What are Sin Stocks?

Put your ethics to one side because these so called 'sin stocks' are delivering big profits and paying out healthy dividends

Emma Wall 17 October, 2013 | 2:41PM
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Read more on ethical and sustainable investing in Morningstar's Ethical Investing Week 2013.

Ethical investment may have the moral high ground but there are certain not-so-nice companies that rake in the cash from sinful enterprise.

Sin stocks, as they are called, are the sort of companies that would not pass the stock screening of an ethical fund. These sectors include alcohol, animal testing, tobacco, oil and armament firms. They can also include companies that are involved in human rights issues, nuclear energy development, intensive farming and even in some cases the use of fur. Companies that kick out large carbon omissions are also on the sin list. 

Tobacco stocks such as British American Tobacco (BATS), Philip Morris International (PM) and Imperial Tobacco Group (IMT) are good examples of successful sin stocks. 

Despite two significant industrial threats in the past 20 years, tobacco stocks continue to pay out inflation-busting dividends, and if BATS results are indicative of the sector as a whole, this looks set to continue.  Many industry analysts have been quick to write off tobacco companies. When the medical profession first revealed the damage cigarettes do to users' health, it was predicted that the developed world would stub out on mass.

Fund managers such as Colin Morton, of the Franklin UK Equity Income fund ( rated Bronze) hold tobacco companies for their reliable yield. He said he was not concerned by the stocks' so-called 'sin' status. “Every company in my fund pays a dividend – it’s got to earn the right to be there, and tobacco stocks have more than earned their place,” Mr Morton said earlier this year.

“Tobacco companies have very low amounts of debt and offer investors inflation protection, as every year the Government whacks the duty up and the companies put prices up.”

Drinks company Diageo (DGE), which makes - among others - Baileys, Gordons, Smirnoff and Johnnie Walker - has not changed its valuation or yield for three years.

It delivers a steady yield of 2.3% and the share price has increased on average 13% every year for the past decade.

Mr Morton tipped drinks company Diageo for its ability to continue to roll out the same products year after year – at a steadily increasing price to the consumer.

“A bottle of Johnnie Walker Black Label whisky has been the same for decades – there are future bottles maturing in casks as we speak to be decanted in years to come. There is no need for any product innovation apart from maybe a slight tweak to the label or a controlled increase to the price. That is the kind of business we like as an investor,” Mr Morton said.

Luxury goods company LVMH Moet Hennessy Louis Vuitton (LVMH) which produces champagne, wine and cognac yields 2.1% and the share price has tripled over the past five years.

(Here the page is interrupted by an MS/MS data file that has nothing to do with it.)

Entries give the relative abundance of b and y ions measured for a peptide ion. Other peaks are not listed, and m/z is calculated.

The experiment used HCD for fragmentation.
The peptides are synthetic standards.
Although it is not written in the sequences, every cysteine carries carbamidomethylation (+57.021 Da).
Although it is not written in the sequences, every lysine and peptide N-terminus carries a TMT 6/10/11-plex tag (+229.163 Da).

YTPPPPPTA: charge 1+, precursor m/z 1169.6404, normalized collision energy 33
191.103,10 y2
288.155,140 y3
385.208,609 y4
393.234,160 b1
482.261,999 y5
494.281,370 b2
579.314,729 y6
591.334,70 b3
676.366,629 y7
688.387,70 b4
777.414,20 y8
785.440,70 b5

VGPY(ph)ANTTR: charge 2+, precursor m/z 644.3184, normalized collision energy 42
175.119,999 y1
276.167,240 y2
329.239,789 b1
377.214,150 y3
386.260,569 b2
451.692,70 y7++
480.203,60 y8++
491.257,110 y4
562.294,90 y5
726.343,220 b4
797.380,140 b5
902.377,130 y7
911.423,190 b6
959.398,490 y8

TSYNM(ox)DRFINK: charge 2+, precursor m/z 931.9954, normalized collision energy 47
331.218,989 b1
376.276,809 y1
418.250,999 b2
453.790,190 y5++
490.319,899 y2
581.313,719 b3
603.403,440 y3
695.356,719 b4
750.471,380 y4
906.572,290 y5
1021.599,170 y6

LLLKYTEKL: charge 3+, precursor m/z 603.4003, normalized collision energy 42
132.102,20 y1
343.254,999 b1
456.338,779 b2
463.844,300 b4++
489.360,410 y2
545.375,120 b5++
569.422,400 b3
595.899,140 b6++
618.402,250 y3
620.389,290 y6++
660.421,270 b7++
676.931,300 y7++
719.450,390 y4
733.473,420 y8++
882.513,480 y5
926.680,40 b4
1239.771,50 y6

JP Morgan Global Consumer Trends fund invests in companies that benefit from enduring developments in global consumption, considering the key themes of aspiration, urbanisation and wellbeing. The Bronze rated fund invests in companies that produce champagne, luxury clothing and fast cars: all of which would fail to make the ethical grade but which have helped return investors 84% over the past five years. 

It is not just consumables sin stocks that are thriving either. Las Vegas Sands (LVS), a gambling company that operates almost entirely on the Chinese island of Macau, was tipped by Neptune US Income fund manager Rebecca Edelman as a 'buy'. 

The Chinese consumer loves to gamble and Macau is the only place they can legally do so. In one week the LVS site on Macau saw 1.5 people pass through its doors. The stock is paying a well-covered growing dividend - and even paying out a special dividend this year. 

British listed Paddy Power (PAP) tells a similar story, while it does not have quite as impressive an income, the share price has increased on average 38% every year for the past five years.

Sin stocks reap the rewards of a growing middle class in emerging markets. Thanks to government dictated wage inflation Chinese professionals now have greater disposable incomes and are choosing to spend this extra cash on branded goods. 

Alcohol and cigarettes popular in the West have aspirational appeal, and so investors in these sin stocks benefit.

The information contained within is for educational and informational purposes ONLY. It is not intended nor should it be considered an invitation or inducement to buy or sell a security or securities noted within nor should it be viewed as a communication intended to persuade or incite you to buy or sell security or securities noted within. Any commentary provided is the opinion of the author and should not be considered a personalised recommendation. The information contained within should not be a person's sole basis for making an investment decision. Please contact your financial professional before making an investment decision.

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Securities Mentioned in Article

Security NamePriceChange (%)Morningstar
British American Tobacco PLC2,507.00 GBX1.01Rating
Diageo PLC2,539.50 GBX-0.26Rating
Flutter Entertainment PLC15,925.00 GBX1.79
Imperial Brands PLC2,085.00 GBX0.58Rating
Las Vegas Sands Corp42.73 USD0.97Rating
LVMH Moet Hennessy Louis Vuitton SE726.00 EUR2.08
Philip Morris International Inc105.95 USD0.90Rating

About Author

Emma Wall  is former Senior International Editor for Morningstar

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